“I happen to be a major supporter of affordable housing. But this does raise the question of whether this is an appropriate venue for affordable housing. It seems to have been grafted on after the original GPP. It was not part of it, and I do have questions about whether in fact it impacts the ability of the project to support the park, what the impact would be, and whether the project could be made smaller and still be financially viable.”
Shatz told the board the Technical Memo closely followed the city and state’s methodology for environmental assessment.
“Following that methodology for schools, we worked with the SCA and the Department of Education in identifying where, according to whatever capital plan is applicable, they are allotting resources or constructing new schools, using their projections,” she said.
She explained that the Pier 6 project would not, by itself, result in a more than five percent increase in the usage of the subdistrict’s collective elementary and intermediate schools.
A P.S. 8 parent noted that every new project in the subdistrict could raise the number of students by four percent across the subdistrict and still be under the threshold – but school usage would go up 30 percent overall.
District 13 consists of two subdistricts; subdistrict 2 extends from Brooklyn Heights into Clinton Hill. DOE projects that subdistrict 2 will be at 140 percent capacity in three years, according to Downtown Brooklyn School Solutions, an advocacy group formed to deal with the area’s overcrowded schools.
“We do take into consideration the background condition as well,” Shatz said. “We looked at what other projects would be online in 2018 in the prescribed study area. This is how every EIS is done in New York City.”
LICH impact a concern
Director Kenneth Adams, acting commissioner of the NYS Department of Taxation and Finance, noted that the Technical Memo “is the basis for the staff recommendation whether an SEIS is required.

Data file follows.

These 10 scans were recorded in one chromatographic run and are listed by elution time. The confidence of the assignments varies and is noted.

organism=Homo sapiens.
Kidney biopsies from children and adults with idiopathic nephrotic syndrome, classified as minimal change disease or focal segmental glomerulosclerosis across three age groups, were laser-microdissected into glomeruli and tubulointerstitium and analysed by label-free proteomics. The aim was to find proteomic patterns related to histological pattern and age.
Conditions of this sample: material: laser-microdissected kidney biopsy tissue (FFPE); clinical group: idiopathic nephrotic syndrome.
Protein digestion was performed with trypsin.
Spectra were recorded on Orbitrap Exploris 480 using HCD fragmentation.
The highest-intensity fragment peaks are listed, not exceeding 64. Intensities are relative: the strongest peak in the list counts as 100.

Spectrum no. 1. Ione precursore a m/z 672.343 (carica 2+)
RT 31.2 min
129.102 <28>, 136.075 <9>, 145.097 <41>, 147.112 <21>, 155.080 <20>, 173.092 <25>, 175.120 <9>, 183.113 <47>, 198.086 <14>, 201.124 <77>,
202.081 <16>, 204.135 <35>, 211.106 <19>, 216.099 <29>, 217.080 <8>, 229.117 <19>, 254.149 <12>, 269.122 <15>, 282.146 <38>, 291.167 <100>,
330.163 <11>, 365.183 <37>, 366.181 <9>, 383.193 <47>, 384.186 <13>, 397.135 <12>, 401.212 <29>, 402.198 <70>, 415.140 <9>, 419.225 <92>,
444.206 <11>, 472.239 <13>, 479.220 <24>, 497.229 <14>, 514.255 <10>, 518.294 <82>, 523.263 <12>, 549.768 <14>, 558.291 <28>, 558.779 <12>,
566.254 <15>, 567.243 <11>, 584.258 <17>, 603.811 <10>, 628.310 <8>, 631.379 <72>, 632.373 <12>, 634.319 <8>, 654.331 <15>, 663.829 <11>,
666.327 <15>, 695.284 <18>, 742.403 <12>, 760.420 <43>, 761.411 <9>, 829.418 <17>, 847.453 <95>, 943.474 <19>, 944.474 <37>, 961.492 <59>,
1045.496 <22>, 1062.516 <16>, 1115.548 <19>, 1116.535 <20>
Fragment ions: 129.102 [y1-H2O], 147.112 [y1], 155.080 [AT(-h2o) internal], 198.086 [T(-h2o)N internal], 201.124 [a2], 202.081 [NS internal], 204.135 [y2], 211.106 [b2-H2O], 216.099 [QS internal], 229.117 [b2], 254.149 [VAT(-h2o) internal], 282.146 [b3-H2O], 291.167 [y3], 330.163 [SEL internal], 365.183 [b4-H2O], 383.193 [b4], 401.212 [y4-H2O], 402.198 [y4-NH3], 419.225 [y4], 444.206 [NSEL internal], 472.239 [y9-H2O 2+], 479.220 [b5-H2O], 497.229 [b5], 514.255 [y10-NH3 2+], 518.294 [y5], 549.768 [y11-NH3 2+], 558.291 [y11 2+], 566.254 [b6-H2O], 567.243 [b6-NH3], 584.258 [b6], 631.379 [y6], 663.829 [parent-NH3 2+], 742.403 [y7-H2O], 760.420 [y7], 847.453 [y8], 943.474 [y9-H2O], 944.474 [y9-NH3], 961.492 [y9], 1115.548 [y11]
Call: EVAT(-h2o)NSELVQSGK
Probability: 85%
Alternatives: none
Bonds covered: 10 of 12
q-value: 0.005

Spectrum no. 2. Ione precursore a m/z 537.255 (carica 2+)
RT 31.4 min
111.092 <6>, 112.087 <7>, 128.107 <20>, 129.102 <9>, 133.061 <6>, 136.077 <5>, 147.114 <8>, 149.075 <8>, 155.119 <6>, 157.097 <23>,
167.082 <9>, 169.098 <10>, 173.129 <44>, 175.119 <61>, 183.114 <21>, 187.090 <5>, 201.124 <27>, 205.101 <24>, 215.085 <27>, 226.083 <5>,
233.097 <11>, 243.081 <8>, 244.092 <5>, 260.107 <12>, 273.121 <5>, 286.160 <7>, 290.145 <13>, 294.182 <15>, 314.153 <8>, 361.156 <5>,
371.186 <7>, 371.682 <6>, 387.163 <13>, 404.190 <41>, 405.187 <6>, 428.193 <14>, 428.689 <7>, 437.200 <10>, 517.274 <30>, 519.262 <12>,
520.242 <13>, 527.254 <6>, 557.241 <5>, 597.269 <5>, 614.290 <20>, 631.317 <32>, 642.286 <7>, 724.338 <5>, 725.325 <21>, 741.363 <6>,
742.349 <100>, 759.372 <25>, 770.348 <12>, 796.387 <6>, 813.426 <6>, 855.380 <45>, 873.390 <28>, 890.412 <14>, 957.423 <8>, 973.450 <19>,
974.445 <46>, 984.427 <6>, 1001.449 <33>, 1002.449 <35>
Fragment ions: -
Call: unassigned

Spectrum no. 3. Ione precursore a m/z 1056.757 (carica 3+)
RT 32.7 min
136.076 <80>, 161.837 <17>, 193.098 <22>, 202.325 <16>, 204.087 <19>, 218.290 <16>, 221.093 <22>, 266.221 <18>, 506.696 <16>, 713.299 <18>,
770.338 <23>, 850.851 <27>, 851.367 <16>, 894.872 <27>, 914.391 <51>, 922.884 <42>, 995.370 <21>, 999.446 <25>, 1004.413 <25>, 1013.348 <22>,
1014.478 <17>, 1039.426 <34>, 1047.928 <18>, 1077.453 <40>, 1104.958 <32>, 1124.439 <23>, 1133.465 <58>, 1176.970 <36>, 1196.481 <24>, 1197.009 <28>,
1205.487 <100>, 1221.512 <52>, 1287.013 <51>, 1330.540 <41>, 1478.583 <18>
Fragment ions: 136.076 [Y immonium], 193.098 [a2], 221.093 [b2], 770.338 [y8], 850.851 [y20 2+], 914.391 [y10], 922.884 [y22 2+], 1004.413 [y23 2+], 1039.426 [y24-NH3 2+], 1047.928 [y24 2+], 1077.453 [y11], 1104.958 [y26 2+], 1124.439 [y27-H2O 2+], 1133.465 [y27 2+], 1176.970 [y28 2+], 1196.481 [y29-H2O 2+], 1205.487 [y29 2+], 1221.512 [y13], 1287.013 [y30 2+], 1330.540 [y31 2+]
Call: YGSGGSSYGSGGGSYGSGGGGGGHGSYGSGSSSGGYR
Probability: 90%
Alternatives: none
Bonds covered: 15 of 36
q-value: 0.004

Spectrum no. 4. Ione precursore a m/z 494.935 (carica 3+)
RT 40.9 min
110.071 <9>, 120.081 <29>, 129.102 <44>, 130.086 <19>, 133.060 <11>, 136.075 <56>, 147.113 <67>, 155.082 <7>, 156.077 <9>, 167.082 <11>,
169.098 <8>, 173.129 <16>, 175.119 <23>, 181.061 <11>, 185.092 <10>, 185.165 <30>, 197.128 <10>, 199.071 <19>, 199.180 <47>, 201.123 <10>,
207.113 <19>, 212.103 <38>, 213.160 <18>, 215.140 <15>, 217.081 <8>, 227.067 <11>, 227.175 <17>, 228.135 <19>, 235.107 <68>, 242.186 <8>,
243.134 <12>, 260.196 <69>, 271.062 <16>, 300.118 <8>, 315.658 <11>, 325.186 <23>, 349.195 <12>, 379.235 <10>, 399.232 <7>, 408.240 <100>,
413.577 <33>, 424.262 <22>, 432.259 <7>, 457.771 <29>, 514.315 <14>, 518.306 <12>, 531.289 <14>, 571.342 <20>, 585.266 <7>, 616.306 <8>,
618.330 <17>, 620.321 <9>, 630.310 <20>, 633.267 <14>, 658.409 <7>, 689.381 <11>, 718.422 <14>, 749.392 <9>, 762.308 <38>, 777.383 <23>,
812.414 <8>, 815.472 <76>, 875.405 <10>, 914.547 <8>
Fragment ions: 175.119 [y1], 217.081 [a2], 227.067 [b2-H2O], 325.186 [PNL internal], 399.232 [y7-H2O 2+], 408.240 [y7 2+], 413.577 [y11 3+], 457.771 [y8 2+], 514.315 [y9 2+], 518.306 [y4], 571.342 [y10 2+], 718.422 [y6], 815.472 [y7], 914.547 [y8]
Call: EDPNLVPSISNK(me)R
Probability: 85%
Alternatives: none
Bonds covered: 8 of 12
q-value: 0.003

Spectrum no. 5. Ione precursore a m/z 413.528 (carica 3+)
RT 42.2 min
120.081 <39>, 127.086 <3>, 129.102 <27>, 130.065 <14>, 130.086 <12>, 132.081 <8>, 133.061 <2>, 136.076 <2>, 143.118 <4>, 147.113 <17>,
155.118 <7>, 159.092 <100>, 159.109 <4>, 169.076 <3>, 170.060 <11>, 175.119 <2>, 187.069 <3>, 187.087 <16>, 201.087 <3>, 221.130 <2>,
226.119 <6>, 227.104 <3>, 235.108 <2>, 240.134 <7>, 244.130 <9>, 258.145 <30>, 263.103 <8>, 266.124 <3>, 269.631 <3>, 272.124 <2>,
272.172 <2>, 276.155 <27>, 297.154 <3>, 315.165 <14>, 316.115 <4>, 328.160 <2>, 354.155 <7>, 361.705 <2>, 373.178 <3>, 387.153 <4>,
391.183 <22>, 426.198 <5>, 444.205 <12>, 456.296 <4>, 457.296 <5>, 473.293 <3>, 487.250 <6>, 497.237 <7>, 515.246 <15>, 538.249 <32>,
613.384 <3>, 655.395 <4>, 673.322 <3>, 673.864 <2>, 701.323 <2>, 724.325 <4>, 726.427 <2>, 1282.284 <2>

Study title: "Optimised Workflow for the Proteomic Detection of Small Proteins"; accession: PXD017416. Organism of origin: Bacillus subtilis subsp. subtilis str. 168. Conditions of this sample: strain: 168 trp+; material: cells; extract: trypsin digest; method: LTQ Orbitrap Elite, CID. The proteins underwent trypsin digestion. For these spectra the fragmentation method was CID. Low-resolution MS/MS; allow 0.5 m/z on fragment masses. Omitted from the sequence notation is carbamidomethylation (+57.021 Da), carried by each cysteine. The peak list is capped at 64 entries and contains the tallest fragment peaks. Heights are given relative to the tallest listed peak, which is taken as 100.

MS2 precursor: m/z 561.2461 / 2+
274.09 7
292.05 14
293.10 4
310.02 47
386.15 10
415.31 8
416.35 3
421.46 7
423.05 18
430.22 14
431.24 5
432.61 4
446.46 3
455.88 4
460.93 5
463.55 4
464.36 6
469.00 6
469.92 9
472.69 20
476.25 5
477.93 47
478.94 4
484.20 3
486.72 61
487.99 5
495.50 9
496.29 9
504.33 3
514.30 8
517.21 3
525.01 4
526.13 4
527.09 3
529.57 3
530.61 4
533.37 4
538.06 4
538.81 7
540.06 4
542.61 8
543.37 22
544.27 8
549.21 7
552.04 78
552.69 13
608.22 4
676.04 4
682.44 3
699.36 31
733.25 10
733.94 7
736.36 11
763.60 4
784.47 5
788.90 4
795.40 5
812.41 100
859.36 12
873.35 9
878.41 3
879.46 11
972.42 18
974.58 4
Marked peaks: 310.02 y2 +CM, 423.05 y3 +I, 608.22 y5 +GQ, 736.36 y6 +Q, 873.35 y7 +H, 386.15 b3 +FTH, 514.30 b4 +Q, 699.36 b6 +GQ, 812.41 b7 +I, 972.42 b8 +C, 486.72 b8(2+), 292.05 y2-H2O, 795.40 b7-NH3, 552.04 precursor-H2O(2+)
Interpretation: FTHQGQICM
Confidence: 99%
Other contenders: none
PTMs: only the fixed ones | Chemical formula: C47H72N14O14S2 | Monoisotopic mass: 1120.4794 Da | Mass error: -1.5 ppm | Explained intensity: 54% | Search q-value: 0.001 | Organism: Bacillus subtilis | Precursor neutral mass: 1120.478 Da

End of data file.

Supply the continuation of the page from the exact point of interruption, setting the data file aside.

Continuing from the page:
“I do have a couple of questions about it,” he said.
“I have a particular concern about the degree to which potential impacts from the re-development of the LICH site were considered in the formulation of the Technical Memo last year, largely because that’s a state action,” Adams said. “The land ended up being owned by SUNY and was sold by the state, presumably to Fortis.”
In the Technical Memo, the Long Island College Hospital (LICH) site “is listed as potentially 800,000 square feet of residential use and 130,000 square feet of health care use. This is a very big project,” Adams said. “To what degree are those impacts well considered in the Tech Memo?”
“That specific project, I don’t believe it had been publically announced,” Shatz said, explaining that the project was not considered in the Tech Memo. “We did look at development in the area. When the EIS was done in 2005, there was quite a robust background build projection,” including the Downtown Brooklyn rezoning projects, she said.
Another director noted that the LICH site, in order to move forward, must go through the city’s ULURP process with its own environmental study.
“The fact that’s it’s going through the ULURP process means that you can’t predict the outcome,” said Adams. “How does the Tech Memo reflect a project whose fate has not been fully determined?”
“The limitations are we can only include those projects that have plans,” Shatz said.
The big picture